Friday, 1 March 2013

Q16: How can laughter resolve conflicts?

Laughter is famously good for us. A peek at Google reveals over 10.5 million sites which refer to its health benefits. And I've just discovered that laughter doesn't have to be 'real'. Even fake laughter apparently leads to health and happiness.
[This is the claim made by Dr Kataria, founder of Laughter Yoga, see]

So I decided to give it a go....

Making sure the house was empty, I set myself going. At first, I blushed at my solo chortles; but to my relief, I found that my embarrassed laughter quickly turned into the real thing. The neighbour's dog joined in, and began barking joyously. I tried it later with a friend (laughing, not barking) - and it was easier still!

The more I laugh, the more it seems to me that joyous laughter is a natural antidote to conflict. It holds our innate expertise. Here are four reasons why:


1. Laughter dissolves barriers - and creates instant connection

Laughter teaches us what conflict is not. When I laugh wholeheartedly, I notice that nothing stands in the way between me and other people. Anything inside me which is guarded, wary, critical or judgemental seems to dissolve. I feel in pure connection with everything and everyone. If I can laugh in a difficulty, I'm saved!

  • Judgements and criticism
  • Lingering bad feelings and hard 'edges'
  • Sharp division between 'You' and 'Me' 
Genuine laughter (no conflict):
  • Warm, welcoming attitudes
  • Open, flowing feelings
  • Growing sense of 'Us'


2. Laughter naturally shifts our perspective

When we laugh, we see things completely differently. That's how many jokes work, as we suddenly find our assumptions turned on their heads. From our 'old' perspective, the new one looks funny.

And it's the same with connection. In people matters, connection is the magic ingredient which shifts the way we see everything. The more connected we are, the more relaxed we feel around difficulties. From that new place, the same person and the same events feel - and are! - different.

To explore your sense of connection, try asking yourself these questions - about someone you like, and someone you dislike. Notice the different perspectives you have on people, depending on your sense of connection.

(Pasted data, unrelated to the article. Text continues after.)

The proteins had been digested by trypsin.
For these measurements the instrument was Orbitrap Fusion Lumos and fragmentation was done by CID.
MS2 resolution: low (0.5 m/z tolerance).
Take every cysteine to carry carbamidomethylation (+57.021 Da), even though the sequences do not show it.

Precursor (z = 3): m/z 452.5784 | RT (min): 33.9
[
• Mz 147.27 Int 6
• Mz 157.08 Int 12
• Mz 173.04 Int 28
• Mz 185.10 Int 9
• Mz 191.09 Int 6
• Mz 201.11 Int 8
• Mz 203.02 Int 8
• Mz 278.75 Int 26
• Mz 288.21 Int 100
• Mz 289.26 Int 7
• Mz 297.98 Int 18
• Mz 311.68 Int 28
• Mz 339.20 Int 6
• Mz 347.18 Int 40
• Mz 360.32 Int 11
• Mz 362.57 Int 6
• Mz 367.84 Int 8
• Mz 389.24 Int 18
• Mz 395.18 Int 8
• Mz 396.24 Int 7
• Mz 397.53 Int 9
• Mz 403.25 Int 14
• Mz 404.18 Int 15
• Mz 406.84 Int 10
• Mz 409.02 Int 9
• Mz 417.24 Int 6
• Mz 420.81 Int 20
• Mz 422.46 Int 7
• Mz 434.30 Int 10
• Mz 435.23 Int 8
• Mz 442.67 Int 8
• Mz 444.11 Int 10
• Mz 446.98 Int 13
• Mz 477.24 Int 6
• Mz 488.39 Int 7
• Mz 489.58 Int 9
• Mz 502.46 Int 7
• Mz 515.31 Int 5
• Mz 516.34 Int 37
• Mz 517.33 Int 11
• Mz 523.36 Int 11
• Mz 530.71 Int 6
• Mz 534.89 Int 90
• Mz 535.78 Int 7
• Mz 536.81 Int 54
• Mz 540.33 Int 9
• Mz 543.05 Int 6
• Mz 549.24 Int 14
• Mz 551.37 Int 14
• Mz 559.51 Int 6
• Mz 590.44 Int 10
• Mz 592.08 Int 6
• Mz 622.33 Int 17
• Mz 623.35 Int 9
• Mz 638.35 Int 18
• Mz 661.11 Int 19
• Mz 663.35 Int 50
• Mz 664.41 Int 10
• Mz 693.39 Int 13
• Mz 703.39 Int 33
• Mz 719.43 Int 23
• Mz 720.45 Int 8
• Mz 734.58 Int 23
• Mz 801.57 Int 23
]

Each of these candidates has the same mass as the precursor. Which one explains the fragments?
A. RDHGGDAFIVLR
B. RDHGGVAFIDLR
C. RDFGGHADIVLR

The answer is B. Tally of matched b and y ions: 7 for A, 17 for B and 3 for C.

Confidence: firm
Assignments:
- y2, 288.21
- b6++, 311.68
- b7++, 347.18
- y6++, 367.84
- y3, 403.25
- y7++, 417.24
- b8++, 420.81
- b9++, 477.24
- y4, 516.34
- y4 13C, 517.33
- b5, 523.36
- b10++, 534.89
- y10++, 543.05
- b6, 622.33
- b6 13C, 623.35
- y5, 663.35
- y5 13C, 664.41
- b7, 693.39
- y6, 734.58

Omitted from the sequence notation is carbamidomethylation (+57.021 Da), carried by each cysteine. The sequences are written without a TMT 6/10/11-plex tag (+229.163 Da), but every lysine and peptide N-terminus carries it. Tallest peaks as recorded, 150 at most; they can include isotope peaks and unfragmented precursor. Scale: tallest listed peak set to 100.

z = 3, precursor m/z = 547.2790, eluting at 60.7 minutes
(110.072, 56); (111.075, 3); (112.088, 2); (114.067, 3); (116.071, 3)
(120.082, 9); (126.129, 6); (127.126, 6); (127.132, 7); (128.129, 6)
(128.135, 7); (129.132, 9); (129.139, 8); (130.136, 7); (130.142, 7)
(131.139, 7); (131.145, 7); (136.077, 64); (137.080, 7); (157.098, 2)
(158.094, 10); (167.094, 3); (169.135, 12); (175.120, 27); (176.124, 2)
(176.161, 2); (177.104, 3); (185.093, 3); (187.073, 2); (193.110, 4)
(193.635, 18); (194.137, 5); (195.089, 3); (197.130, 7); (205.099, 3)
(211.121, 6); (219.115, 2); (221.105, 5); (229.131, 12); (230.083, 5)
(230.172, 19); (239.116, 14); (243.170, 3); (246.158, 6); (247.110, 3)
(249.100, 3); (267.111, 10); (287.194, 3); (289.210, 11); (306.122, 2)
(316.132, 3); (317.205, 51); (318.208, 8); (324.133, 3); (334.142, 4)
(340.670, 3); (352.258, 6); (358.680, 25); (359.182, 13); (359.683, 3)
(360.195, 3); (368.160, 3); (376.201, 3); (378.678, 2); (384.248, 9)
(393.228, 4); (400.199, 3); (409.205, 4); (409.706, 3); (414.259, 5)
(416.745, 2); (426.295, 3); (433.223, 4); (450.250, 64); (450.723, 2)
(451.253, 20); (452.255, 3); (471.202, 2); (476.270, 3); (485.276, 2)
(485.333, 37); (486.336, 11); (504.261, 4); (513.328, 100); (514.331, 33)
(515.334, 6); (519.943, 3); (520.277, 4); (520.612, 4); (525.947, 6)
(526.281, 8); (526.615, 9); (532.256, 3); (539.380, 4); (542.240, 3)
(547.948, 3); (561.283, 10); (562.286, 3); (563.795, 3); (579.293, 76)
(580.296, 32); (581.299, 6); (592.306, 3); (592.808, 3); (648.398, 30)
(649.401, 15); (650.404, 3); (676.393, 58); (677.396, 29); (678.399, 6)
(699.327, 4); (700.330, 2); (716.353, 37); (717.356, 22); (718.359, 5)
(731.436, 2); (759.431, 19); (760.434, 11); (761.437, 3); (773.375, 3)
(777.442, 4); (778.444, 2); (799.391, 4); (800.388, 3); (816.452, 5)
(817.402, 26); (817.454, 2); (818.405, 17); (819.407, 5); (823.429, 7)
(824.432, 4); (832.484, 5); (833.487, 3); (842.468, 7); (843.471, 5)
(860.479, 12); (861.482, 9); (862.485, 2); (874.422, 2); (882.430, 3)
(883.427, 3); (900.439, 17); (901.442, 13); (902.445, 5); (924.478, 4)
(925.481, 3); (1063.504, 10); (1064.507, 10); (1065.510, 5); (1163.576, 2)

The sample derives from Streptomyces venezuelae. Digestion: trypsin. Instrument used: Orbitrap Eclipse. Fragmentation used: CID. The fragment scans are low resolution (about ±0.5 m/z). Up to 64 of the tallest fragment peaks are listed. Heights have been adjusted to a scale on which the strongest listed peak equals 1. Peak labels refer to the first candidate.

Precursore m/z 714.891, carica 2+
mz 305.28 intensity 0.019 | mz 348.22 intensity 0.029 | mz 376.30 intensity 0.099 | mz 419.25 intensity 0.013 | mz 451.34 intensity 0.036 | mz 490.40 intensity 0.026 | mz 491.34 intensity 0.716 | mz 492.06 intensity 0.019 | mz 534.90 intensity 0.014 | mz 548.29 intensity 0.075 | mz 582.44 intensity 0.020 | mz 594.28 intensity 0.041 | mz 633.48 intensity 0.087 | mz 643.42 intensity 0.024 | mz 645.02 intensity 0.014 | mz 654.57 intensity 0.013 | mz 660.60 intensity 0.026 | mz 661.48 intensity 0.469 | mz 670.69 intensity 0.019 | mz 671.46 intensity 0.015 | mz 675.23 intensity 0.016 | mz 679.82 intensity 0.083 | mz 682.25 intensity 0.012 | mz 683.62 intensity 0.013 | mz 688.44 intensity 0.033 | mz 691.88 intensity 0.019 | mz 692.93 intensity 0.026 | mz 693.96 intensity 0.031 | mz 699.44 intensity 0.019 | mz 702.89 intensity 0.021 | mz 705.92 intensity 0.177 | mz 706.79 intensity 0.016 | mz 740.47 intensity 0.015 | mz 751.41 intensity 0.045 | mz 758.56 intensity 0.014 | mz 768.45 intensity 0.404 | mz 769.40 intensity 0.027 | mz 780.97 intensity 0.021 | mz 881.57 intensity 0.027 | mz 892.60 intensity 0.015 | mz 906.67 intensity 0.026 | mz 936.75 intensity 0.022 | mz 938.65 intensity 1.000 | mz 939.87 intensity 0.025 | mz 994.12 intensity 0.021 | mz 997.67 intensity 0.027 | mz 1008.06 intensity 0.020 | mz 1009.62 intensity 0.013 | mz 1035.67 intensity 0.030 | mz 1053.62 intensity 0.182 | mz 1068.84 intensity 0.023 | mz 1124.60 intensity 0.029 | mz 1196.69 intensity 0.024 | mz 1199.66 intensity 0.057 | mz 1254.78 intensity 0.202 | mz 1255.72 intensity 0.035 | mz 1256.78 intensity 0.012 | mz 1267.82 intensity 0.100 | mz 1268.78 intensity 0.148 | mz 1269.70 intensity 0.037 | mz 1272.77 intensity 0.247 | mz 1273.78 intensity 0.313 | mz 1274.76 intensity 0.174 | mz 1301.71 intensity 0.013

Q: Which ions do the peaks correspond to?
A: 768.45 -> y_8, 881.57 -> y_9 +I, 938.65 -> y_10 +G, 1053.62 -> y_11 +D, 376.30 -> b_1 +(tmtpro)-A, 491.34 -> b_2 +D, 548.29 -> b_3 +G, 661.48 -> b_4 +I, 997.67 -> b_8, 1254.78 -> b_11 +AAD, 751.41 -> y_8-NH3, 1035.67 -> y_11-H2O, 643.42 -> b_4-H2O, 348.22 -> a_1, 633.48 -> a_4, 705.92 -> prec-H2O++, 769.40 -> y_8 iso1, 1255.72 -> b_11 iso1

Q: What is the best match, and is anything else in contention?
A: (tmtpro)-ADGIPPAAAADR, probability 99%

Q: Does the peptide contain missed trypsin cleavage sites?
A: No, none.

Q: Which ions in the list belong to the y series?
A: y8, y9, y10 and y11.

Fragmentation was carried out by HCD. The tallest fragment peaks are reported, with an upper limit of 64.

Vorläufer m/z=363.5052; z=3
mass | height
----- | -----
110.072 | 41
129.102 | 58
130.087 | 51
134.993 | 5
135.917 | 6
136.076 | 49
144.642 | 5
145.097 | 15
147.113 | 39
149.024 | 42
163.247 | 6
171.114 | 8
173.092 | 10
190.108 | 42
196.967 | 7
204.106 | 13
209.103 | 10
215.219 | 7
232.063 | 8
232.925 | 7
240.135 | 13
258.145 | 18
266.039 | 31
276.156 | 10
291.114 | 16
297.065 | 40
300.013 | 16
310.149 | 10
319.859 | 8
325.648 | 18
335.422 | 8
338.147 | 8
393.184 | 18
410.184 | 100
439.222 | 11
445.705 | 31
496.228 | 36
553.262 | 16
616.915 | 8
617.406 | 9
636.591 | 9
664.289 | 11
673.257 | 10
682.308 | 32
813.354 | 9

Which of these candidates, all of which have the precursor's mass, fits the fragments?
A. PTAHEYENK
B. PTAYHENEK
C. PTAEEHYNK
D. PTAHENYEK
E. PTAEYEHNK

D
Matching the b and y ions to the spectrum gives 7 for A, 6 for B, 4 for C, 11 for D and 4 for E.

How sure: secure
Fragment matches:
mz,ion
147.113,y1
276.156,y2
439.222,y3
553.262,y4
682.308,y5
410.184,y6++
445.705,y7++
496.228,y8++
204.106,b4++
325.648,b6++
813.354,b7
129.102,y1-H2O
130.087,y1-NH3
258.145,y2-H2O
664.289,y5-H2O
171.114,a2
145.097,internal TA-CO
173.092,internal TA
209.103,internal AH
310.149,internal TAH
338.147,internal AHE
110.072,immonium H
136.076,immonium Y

• Do you feel easy about their quirks and foibles?
  • If you've done something 'daft', do you feel they'll understand?
  • Can you imagine laughing with them?
Laughing teaches us how dramatic a shift in perspective can be. Since resolving conflicts relies on the same ability, perhaps telling jokes can indirectly enhance our skill in communication! (I put a few of mine below, so you can try it out.)


3. Laughter brings us 'home' 

When we laugh spontaneously, we're happy from within. But in a conflict, we're 'out there'. Angry thoughts and feelings lash outwards. We automatically blame and criticise others in self defence. (We also have fierce inner critics who lash out at us.)

The first step to resolving an argument is to 'come home'. In a conflict, our best qualities seem to disappear. It's almost as if the other person has stolen them from us. But when we reconnect with these qualities in ourselves, we no longer depend on another person to feel them. We find them in ourselves.
  • Inside any hurt, angry or 'defensive' thought, notice how you feel in yourself
  • Ask what has gone missing for you
  • Spend time pondering the human qualities you value, need and want in you 


4. Laughter is infectious - and so is empathy!

Just as a wholehearted laugh is infectious, so empathy touches everything in the situation. The moment we make room for ourselves, we make room for others; when we include others, we can include ourselves, too.